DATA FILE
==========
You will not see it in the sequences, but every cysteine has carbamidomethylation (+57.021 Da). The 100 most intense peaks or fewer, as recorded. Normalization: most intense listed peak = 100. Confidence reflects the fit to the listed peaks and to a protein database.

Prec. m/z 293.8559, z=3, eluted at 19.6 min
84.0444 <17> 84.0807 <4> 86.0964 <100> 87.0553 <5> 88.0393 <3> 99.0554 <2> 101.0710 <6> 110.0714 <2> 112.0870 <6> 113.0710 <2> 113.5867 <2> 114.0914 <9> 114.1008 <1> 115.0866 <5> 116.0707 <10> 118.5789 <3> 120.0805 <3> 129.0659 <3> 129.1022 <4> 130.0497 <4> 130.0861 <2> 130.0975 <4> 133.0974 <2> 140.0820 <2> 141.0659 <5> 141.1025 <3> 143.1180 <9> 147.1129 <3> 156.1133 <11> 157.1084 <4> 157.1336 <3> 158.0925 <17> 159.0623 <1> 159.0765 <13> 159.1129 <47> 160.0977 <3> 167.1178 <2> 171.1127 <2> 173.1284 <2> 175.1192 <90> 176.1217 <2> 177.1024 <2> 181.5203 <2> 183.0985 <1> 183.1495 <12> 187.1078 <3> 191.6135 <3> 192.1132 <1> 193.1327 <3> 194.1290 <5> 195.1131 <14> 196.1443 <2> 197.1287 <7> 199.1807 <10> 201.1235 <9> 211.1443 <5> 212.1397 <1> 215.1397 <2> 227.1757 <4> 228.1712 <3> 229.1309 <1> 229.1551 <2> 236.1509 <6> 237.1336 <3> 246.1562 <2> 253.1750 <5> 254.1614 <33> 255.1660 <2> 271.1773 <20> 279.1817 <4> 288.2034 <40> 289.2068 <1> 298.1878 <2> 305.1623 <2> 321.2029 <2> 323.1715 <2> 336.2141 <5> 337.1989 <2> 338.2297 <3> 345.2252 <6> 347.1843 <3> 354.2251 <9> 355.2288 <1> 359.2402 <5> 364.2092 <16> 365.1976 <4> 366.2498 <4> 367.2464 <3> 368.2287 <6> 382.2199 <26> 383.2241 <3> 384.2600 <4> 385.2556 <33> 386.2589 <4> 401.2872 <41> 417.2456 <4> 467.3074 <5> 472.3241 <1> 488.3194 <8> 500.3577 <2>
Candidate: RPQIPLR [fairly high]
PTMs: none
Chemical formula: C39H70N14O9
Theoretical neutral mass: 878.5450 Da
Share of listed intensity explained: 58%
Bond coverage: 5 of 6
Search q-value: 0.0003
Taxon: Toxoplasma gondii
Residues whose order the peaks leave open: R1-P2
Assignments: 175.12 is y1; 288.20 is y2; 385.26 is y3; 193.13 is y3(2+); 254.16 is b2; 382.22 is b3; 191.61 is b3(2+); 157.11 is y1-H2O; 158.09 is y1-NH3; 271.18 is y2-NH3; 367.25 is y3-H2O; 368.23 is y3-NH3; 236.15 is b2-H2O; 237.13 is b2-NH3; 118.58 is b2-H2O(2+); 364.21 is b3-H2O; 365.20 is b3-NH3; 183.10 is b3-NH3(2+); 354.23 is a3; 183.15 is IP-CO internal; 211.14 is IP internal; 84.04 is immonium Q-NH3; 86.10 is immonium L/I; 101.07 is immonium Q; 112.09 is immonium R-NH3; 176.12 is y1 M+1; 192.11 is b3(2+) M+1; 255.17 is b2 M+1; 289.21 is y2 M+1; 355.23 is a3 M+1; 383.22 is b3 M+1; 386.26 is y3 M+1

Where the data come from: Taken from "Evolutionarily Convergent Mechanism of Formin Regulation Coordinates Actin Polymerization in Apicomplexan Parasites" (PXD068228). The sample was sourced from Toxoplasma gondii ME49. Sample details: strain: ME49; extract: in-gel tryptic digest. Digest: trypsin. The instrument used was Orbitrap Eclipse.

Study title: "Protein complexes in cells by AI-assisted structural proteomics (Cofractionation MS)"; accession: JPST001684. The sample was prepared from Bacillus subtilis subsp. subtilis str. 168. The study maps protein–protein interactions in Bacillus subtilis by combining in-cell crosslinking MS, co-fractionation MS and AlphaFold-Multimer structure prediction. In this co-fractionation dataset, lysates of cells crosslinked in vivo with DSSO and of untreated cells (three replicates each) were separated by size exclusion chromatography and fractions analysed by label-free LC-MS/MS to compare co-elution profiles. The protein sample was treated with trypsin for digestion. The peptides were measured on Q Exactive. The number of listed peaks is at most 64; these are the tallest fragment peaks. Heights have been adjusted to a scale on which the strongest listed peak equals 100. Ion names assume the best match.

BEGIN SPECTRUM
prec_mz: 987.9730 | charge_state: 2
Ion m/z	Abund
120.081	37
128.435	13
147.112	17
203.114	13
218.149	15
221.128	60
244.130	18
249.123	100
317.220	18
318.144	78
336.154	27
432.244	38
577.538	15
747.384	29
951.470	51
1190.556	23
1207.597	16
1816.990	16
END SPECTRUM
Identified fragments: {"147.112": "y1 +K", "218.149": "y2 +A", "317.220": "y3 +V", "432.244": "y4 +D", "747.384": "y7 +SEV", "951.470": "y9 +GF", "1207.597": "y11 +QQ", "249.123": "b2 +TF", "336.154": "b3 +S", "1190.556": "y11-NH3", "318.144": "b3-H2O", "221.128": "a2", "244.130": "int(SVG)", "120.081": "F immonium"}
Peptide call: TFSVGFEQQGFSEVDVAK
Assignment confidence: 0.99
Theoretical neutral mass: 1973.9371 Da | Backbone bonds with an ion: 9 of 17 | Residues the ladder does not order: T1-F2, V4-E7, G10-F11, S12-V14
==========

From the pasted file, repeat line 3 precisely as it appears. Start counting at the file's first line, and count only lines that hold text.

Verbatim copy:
84.0444 <17> 84.0807 <4> 86.0964 <100> 87.0553 <5> 88.0393 <3> 99.0554 <2> 101.0710 <6> 110.0714 <2> 112.0870 <6> 113.0710 <2> 113.5867 <2> 114.0914 <9> 114.1008 <1> 115.0866 <5> 116.0707 <10> 118.5789 <3> 120.0805 <3> 129.0659 <3> 129.1022 <4> 130.0497 <4> 130.0861 <2> 130.0975 <4> 133.0974 <2> 140.0820 <2> 141.0659 <5> 141.1025 <3> 143.1180 <9> 147.1129 <3> 156.1133 <11> 157.1084 <4> 157.1336 <3> 158.0925 <17> 159.0623 <1> 159.0765 <13> 159.1129 <47> 160.0977 <3> 167.1178 <2> 171.1127 <2> 173.1284 <2> 175.1192 <90> 176.1217 <2> 177.1024 <2> 181.5203 <2> 183.0985 <1> 183.1495 <12> 187.1078 <3> 191.6135 <3> 192.1132 <1> 193.1327 <3> 194.1290 <5> 195.1131 <14> 196.1443 <2> 197.1287 <7> 199.1807 <10> 201.1235 <9> 211.1443 <5> 212.1397 <1> 215.1397 <2> 227.1757 <4> 228.1712 <3> 229.1309 <1> 229.1551 <2> 236.1509 <6> 237.1336 <3> 246.1562 <2> 253.1750 <5> 254.1614 <33> 255.1660 <2> 271.1773 <20> 279.1817 <4> 288.2034 <40> 289.2068 <1> 298.1878 <2> 305.1623 <2> 321.2029 <2> 323.1715 <2> 336.2141 <5> 337.1989 <2> 338.2297 <3> 345.2252 <6> 347.1843 <3> 354.2251 <9> 355.2288 <1> 359.2402 <5> 364.2092 <16> 365.1976 <4> 366.2498 <4> 367.2464 <3> 368.2287 <6> 382.2199 <26> 383.2241 <3> 384.2600 <4> 385.2556 <33> 386.2589 <4> 401.2872 <41> 417.2456 <4> 467.3074 <5> 472.3241 <1> 488.3194 <8> 500.3577 <2>